All God’s gifts need to be used responsibly; they can readily be degraded and abused. This is certainly true of our imagination. The command to get rid of troublesome eyes, hands and feet is an example of our Lord’s use of dramatic figures of speech. What He was advocating was not a literal physical self-maiming, but a ruthless moral self-denial. Not mutilation but mortification is the path of holiness He taught, and mortification or taking up the cross to follow Christ means to reject sinful practices so resolutely that we die to them or put them to death. It is better to forgo some experiences this life offers in order to enter the life which is life indeed; it is better to accept some cultural amputation in this world than risk final destruction in the next. Of course this teaching runs completely counter to modern standards of permissiveness. It is based on the principle that eternity is more important than time and purity than culture, and that any sacrifice is worth while in this life if it is necessary to ensure our entry into the next. We have to decide, quite simply, whether to live for this world or the next, whether to follow the crowd or Jesus Christ.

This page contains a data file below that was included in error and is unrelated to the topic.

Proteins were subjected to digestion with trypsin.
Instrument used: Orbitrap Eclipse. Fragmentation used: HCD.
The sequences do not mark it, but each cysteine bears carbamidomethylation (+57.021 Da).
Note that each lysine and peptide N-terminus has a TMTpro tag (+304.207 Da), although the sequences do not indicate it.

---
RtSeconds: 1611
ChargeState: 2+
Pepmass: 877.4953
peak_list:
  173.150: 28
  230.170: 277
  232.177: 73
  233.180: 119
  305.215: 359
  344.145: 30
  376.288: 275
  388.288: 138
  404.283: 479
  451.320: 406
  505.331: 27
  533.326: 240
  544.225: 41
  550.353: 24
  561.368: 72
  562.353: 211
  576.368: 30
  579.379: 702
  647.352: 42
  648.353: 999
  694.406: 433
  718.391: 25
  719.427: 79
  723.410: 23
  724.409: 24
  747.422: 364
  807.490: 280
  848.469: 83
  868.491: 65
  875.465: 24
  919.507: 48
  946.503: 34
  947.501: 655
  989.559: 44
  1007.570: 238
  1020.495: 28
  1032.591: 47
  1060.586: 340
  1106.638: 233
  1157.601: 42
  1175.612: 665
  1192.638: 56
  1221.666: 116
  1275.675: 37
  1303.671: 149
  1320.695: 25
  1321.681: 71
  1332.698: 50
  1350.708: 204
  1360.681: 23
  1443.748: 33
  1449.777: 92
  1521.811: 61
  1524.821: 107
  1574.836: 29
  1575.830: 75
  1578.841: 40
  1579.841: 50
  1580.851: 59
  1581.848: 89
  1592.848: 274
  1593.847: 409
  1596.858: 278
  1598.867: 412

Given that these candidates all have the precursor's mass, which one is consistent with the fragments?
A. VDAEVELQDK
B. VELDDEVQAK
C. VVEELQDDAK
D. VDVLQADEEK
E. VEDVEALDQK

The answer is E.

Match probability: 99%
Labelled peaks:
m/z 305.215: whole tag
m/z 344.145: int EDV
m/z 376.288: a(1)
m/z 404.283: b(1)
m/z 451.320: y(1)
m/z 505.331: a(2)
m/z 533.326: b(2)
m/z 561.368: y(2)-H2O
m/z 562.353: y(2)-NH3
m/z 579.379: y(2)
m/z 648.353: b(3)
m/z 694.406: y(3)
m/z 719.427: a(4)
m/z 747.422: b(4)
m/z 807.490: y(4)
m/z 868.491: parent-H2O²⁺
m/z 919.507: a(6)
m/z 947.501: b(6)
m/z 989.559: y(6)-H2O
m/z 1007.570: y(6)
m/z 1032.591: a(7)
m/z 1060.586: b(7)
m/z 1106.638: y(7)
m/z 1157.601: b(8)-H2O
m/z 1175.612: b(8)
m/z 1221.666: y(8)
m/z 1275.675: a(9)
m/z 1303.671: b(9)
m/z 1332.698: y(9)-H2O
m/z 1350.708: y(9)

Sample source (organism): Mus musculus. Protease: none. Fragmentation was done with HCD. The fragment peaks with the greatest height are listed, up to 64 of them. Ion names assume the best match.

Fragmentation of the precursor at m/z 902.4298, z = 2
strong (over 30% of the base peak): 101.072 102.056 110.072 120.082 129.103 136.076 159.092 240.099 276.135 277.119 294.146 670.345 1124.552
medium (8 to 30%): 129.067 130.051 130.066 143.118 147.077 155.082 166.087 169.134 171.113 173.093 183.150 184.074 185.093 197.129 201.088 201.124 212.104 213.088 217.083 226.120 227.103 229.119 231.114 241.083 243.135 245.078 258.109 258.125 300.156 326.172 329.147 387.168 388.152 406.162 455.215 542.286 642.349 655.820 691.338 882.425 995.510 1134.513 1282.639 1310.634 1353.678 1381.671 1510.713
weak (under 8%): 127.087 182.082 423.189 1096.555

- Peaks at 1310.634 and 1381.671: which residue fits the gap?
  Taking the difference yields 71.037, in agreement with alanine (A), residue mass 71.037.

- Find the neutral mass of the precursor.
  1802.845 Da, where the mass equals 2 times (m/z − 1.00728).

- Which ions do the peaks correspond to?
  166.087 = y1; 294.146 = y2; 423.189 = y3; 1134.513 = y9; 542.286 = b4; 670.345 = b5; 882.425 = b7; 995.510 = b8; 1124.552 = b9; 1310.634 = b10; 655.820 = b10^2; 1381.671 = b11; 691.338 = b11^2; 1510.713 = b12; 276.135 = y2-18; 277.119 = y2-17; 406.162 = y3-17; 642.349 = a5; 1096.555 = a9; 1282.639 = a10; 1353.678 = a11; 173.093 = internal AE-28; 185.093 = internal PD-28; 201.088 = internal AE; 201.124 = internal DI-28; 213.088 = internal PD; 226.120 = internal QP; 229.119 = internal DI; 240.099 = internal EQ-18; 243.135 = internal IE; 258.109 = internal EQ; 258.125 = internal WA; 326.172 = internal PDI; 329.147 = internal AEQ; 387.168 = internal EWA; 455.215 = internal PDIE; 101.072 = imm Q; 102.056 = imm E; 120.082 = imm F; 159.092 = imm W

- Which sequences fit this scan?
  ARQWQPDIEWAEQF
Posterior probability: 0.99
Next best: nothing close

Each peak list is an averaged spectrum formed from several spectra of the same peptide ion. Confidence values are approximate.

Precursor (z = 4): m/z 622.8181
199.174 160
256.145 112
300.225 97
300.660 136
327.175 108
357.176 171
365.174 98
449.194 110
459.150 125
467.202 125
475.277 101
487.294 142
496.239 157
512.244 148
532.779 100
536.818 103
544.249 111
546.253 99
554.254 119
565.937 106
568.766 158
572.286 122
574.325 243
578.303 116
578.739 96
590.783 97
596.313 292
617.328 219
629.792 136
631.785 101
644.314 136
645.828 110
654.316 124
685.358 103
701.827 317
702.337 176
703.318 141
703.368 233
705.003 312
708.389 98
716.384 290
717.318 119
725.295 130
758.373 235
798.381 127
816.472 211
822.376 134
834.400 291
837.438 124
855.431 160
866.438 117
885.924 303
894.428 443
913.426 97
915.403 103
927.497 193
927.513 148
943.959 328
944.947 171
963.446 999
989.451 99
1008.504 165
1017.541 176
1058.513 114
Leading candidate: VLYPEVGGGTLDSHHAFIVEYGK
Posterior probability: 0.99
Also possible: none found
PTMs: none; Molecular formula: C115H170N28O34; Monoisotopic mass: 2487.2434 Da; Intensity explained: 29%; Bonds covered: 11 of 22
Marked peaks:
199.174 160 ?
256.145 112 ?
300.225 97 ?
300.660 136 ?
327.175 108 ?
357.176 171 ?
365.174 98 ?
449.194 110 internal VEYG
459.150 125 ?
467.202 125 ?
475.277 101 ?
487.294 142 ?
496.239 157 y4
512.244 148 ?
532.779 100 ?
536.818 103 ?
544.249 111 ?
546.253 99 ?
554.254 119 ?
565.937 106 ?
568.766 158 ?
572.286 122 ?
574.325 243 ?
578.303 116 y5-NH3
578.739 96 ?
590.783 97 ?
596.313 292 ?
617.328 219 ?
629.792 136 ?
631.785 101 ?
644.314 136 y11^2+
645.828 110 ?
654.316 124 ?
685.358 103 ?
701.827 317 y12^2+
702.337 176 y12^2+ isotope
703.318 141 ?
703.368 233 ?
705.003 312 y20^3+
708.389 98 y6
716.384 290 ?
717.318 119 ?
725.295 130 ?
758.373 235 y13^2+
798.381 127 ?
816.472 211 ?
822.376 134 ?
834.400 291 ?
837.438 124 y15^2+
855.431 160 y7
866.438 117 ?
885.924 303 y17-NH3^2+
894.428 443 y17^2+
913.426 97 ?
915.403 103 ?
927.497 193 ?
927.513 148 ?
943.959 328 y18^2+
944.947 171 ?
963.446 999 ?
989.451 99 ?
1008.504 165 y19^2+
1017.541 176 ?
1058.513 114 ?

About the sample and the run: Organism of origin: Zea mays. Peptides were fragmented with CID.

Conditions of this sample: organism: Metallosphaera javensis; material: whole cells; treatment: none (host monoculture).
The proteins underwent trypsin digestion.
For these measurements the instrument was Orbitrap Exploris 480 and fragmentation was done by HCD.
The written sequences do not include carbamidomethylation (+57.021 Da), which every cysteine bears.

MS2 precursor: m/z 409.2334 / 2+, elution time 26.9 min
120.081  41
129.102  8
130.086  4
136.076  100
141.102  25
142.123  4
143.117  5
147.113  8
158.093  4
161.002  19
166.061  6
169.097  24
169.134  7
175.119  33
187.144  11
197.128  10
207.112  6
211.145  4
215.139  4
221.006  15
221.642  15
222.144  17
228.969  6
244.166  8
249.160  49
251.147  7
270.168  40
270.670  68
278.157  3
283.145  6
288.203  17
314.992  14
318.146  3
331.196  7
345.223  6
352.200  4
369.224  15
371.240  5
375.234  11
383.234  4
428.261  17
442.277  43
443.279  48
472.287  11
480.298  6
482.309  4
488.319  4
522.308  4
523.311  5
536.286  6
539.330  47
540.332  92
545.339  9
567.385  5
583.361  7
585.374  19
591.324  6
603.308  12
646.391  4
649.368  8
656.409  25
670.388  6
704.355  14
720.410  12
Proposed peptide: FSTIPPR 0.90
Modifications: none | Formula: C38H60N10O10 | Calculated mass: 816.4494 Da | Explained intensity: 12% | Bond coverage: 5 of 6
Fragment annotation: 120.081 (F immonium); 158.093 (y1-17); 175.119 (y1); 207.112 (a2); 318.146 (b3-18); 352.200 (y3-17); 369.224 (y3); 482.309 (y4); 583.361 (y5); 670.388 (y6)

How, then, can we keep our way pure? Jesus’ vivid illustrations suggest a number of important general principles. (1) Realize where yielding to sinful lusts will lead you. Jesus says that hell is the direction in which all sin leads. Fix that in your mind. (2) Deal with the real cause of your sin. Deal with that area of your life that is causing you to sin. (3) Act decisively, immediately, even if it must be painful. The drastic nature of the remedy is simply the index of the radical danger of the sin. It is not a situation for negotiation. Obedience cannot be negotiated. (4) Realize especially that your lust is not the whole of your life, and weight against its influence all that will be yours by abandoning it

Consider Your Actions:  Matthew 5:31-32.

[31]  “It was said, ‘Whoever sends his wife away, let him give her a certificate of divorce’; [32] but I say to you that everyone who divorces his wife, except for the reason of unchastity, makes her commit adultery; and whoever marries a divorced woman commits adultery.”   [NASU]